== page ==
Saturday, May 28, 2011

Girl Meets God

Stephanie here. I love this book - Girl Meets God by Lauren F. Winner

I read it a couple years ago, and I'm getting itchy to read it again. It's one of those that has a quiet power to it. It's not like every page was sending off light bulbs in my head, but it's stuck with me. Like comfort food, you know?

Lauren was a devout Jew - incredibly devout - and became a Christian after Jesus appeared to her in a dream. Her memoir is honest, intelligent, and thought-provoking. I highly recommend it.

One of the things that has stuck with me most is a story she tells about lent. Her pastor approached her and said he felt she should give up books for lent. Lauren read constantly, and the idea seemed ludicrous to her. Books?

The idea seemed weird to me too as I read her story. I went to a Catholic high school, and my friends always gave up soda or chocolate. Sometimes they'd joke about giving up sex. (None of us were having any, despite what they say about trashy Catholic school girls.) Giving up books seemed weird to me. I mean, books are good for you. At first, it seems akin to give up vegetables.

Lauren decided to follow her pastor's advice and gave up books for lent. She talks about the quiet of her apartment. About the extra time to just ... think. To just be.

Be still and know that I am God, the psalmist writes. When was the last time you were still before God? The last time you went to your room and just sat there. Not because you didn't have anything else you could be doing or should be doing or would like to be doing, but because you wanted to carve out time to just be with God. To be mindful of Him.

I'm not a big reader of nonfiction, but I adored Girl Meets God. If you get a chance to read it, drop me a line.

Stephanie Morrill is a twenty-something living in Overland Park, Kansas with her husband and two kids. Her only talents are reading, writing, and drinking coffee, so career options were somewhat limited. Fortunately, she discovered a passion for young adult novels a few years ago and has been writing them ever since. Stephanie is the author of The Reinvention of Skylar Hoyt series and is currently working on other young adult projects. She enjoys encouraging and teaching teen writers and does so on her blog To connect with Stephanie and read samples of her books, check out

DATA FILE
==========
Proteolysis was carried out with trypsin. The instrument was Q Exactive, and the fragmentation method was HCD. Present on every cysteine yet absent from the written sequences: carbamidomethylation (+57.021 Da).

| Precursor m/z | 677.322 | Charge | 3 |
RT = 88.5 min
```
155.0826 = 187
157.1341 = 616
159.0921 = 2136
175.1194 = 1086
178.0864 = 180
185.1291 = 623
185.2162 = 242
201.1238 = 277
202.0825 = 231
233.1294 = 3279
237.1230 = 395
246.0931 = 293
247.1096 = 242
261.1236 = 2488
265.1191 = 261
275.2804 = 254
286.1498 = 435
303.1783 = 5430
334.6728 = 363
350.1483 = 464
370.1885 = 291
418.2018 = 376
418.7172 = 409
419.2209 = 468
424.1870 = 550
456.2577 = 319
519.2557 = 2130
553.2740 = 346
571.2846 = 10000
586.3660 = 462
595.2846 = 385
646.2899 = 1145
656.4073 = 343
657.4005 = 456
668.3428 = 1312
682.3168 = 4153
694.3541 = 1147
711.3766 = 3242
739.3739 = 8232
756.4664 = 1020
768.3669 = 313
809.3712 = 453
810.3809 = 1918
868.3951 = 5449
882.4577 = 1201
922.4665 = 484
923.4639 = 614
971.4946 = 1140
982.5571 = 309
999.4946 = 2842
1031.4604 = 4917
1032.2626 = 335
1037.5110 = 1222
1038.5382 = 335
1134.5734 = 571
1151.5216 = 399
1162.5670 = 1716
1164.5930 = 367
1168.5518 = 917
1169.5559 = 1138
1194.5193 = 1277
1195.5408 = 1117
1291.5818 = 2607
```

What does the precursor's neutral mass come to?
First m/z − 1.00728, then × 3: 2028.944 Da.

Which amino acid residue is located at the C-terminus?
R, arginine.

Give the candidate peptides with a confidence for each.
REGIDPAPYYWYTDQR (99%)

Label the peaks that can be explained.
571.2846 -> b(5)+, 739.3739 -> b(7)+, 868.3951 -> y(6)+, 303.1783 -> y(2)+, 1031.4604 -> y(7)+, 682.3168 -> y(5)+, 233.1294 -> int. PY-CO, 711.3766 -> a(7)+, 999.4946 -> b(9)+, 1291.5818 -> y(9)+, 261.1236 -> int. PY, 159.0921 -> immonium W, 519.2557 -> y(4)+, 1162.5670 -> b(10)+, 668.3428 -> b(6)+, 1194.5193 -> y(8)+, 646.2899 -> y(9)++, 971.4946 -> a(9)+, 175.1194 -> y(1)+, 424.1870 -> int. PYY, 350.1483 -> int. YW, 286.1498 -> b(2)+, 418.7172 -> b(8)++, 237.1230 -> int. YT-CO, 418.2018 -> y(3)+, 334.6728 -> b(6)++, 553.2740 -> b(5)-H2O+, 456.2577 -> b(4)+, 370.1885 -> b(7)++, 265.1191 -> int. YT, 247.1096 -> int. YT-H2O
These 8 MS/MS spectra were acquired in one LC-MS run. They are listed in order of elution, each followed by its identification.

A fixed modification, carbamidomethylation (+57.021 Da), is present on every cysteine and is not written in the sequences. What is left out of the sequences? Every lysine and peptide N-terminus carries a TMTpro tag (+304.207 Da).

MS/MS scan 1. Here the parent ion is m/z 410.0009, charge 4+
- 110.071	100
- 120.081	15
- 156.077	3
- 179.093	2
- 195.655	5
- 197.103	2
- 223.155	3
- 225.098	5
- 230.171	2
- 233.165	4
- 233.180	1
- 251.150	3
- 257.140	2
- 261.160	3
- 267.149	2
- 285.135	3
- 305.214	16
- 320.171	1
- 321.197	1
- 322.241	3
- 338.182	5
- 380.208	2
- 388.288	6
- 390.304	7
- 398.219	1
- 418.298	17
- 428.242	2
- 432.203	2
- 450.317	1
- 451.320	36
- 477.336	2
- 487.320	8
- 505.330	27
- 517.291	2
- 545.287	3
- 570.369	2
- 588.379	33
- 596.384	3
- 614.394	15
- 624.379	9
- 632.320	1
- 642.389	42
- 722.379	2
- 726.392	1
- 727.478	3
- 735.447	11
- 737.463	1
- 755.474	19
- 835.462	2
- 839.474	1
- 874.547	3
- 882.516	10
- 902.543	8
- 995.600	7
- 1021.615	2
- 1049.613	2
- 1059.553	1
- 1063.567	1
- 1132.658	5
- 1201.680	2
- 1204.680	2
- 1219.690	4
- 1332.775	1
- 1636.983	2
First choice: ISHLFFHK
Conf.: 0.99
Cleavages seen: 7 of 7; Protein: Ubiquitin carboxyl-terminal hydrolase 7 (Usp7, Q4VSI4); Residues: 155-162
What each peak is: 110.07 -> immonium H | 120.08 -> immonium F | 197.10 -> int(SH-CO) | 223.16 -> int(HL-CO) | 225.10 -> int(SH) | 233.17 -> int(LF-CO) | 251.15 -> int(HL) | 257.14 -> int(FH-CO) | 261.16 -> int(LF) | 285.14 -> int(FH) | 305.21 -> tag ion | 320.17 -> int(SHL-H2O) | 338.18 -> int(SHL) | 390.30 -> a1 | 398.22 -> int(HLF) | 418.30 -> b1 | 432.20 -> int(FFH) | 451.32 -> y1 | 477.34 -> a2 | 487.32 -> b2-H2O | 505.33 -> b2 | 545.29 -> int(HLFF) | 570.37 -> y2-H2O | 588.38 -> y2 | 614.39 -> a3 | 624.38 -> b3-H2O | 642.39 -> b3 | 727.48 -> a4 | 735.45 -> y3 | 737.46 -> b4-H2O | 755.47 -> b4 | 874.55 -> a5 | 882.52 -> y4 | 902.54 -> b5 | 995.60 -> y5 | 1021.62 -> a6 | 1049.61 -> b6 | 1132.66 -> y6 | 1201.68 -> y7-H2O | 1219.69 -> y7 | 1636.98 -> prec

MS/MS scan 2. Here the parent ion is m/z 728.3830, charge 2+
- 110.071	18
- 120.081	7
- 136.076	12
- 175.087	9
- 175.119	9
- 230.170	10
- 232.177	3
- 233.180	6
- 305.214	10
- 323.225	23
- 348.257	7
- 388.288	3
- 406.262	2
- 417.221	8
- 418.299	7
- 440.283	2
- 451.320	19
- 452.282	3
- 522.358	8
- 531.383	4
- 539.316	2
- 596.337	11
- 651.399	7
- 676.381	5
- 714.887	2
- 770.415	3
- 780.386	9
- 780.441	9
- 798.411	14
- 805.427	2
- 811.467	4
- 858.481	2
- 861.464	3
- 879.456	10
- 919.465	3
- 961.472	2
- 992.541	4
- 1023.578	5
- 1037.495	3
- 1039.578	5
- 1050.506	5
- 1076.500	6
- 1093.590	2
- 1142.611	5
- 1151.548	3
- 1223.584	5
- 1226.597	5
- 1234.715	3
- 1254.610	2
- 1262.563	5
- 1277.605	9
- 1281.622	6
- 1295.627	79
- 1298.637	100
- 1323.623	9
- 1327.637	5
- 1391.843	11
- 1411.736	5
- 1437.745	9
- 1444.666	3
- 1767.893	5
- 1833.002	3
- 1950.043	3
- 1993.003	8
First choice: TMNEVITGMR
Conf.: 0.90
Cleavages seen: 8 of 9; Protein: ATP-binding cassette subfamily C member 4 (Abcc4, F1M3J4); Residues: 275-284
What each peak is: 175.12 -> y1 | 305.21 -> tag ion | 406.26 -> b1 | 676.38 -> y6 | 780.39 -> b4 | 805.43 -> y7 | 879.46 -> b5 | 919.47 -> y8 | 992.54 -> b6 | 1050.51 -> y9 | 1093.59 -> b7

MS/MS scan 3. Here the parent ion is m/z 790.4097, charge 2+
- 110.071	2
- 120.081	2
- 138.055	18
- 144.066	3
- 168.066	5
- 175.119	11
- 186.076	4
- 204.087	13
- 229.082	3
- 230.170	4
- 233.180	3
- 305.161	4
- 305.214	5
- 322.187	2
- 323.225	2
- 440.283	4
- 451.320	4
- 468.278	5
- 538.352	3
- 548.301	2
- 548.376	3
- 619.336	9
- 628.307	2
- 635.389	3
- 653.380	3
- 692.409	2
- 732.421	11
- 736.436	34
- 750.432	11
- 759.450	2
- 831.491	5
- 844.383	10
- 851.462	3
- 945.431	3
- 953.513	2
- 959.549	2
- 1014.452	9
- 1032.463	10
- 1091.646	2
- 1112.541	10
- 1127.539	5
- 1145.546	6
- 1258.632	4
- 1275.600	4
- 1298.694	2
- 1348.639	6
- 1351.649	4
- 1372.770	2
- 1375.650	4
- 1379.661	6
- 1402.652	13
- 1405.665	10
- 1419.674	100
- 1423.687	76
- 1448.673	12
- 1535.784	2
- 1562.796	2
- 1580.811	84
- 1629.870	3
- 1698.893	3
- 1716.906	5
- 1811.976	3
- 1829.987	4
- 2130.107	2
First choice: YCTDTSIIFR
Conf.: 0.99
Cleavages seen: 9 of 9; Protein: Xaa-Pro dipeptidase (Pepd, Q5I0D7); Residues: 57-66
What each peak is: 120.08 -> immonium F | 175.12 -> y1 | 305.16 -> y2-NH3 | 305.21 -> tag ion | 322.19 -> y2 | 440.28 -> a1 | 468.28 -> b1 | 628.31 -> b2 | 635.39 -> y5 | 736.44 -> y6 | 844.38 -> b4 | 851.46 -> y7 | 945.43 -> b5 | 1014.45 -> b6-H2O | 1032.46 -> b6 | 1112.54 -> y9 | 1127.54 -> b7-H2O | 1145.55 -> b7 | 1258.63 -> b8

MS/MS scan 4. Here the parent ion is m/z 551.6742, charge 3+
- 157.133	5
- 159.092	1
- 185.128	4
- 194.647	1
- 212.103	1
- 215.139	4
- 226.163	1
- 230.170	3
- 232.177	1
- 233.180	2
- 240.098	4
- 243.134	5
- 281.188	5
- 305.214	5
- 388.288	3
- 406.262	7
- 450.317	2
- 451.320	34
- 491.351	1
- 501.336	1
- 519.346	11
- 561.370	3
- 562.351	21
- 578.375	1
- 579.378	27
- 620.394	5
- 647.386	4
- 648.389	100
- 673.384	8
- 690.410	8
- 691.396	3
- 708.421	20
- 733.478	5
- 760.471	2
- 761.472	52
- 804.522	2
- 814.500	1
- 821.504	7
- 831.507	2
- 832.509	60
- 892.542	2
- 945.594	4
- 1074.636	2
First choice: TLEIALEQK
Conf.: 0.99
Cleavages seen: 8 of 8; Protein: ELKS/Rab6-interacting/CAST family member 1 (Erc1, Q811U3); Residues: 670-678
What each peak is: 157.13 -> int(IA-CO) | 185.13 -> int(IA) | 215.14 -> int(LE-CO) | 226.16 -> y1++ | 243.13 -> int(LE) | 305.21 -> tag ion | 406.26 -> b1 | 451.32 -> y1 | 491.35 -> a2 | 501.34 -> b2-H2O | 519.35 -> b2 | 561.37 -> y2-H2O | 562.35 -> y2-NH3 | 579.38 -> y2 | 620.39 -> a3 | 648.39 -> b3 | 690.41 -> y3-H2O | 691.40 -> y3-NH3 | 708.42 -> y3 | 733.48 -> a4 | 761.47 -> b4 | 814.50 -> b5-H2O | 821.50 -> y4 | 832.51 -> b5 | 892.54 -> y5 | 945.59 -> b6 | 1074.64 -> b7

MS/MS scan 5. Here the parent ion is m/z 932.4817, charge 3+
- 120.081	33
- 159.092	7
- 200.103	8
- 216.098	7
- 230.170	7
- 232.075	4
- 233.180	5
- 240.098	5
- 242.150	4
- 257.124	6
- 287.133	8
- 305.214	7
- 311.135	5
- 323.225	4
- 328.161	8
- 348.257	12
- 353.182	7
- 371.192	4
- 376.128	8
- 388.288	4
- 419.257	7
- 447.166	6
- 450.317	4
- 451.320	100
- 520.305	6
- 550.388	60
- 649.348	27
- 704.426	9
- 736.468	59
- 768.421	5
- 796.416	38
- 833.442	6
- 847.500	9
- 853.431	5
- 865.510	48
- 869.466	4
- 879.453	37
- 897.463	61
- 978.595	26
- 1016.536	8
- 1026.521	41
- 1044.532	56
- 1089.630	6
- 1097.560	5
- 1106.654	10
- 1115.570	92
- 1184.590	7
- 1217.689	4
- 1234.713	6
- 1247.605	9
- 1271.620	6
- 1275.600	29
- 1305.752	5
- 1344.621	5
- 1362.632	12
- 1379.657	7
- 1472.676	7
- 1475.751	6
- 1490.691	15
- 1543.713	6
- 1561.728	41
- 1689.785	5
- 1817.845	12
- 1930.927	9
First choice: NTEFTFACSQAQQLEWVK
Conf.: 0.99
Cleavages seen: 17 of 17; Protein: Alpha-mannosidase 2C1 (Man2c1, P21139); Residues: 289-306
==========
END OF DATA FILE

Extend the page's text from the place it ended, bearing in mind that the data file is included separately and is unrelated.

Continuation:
Sierra said...

Sounds good.If I ever take a break from reading I would have to restrain myself from getting any more books, finish the 21 unread books on my card and wait until August because I want to win one of the big prizes in the Teen Summer Reading Program at my Library.I won a DSI last year.I turned in 200 hours! I'm going to try and beat my record this year.I would probably have a ton of revelations if I did give up books for even a week.I read like 3-4 hours a day.It is just me.And I am rambling so signing off!I need to enter in the Prompt!Sierra

Jessica Medrzycki said...

This book sounds so good, I just placed a hold on it in the library. Thanks so much for the honest review...I love this blog!

Writer said...


Found you through a Google search on “Christian” and “girl" and "guilt”

Anyway, my daughter just graduated summa cum laude from a Christian college and she's totally burned out on religion. All it has done is make her miserable. She's a perfectionist, so to her, God is a harsh, unloving taskmaster. She thinks in black and white terms: either she’s PERFECT or she’s LAZY

Anyway, she has started a blog, to try to grapple will some of her thoughts. The tagline for her blog is "Looking for truth after graduating from Christian college with a degree in Bible-theology."

Here's the link to her blog. It would be great if you could become a Follower and just give her the benefit of your perspective - whether or not that perspective is religion-friendly. Just as long as it's YOUR perspective.

Lastly, please don't let on that I told you about her blog. I mean, don’t lie if she asks you, but don’t offer that info unless you have to

Here's the URL, again:

Please cc this email to other women you know who know who have dealt with perfectionism.


P.S. – I’m sure I sound like a meddling, manipulative parent. Maybe I am. But I don’t really care what you say to my daughter. Your answers don’t have to be Politically Correct in terms of Evangelicalism. For me, I’m always suspicious of Easy Answers. You can tell her to just ditch the whole Christianity thing. That’s fine with me. Just so she knows someone is listening. Other than me.

-- john

Nicole @Project Inspired said...

Wonderful review! I will definitely put this on my "to-read" list!

Have you read "Heaven is Real?" One of my FB friends recommended it to me and I LOVED it!

Stephanie Morrill said...

Nicole, I haven't read Heaven is for Real yet, but I've heard wonderful things.

Stephanie Morrill said...

Sierra, I'm so jealous of how much you get to read! I could easily read that much :)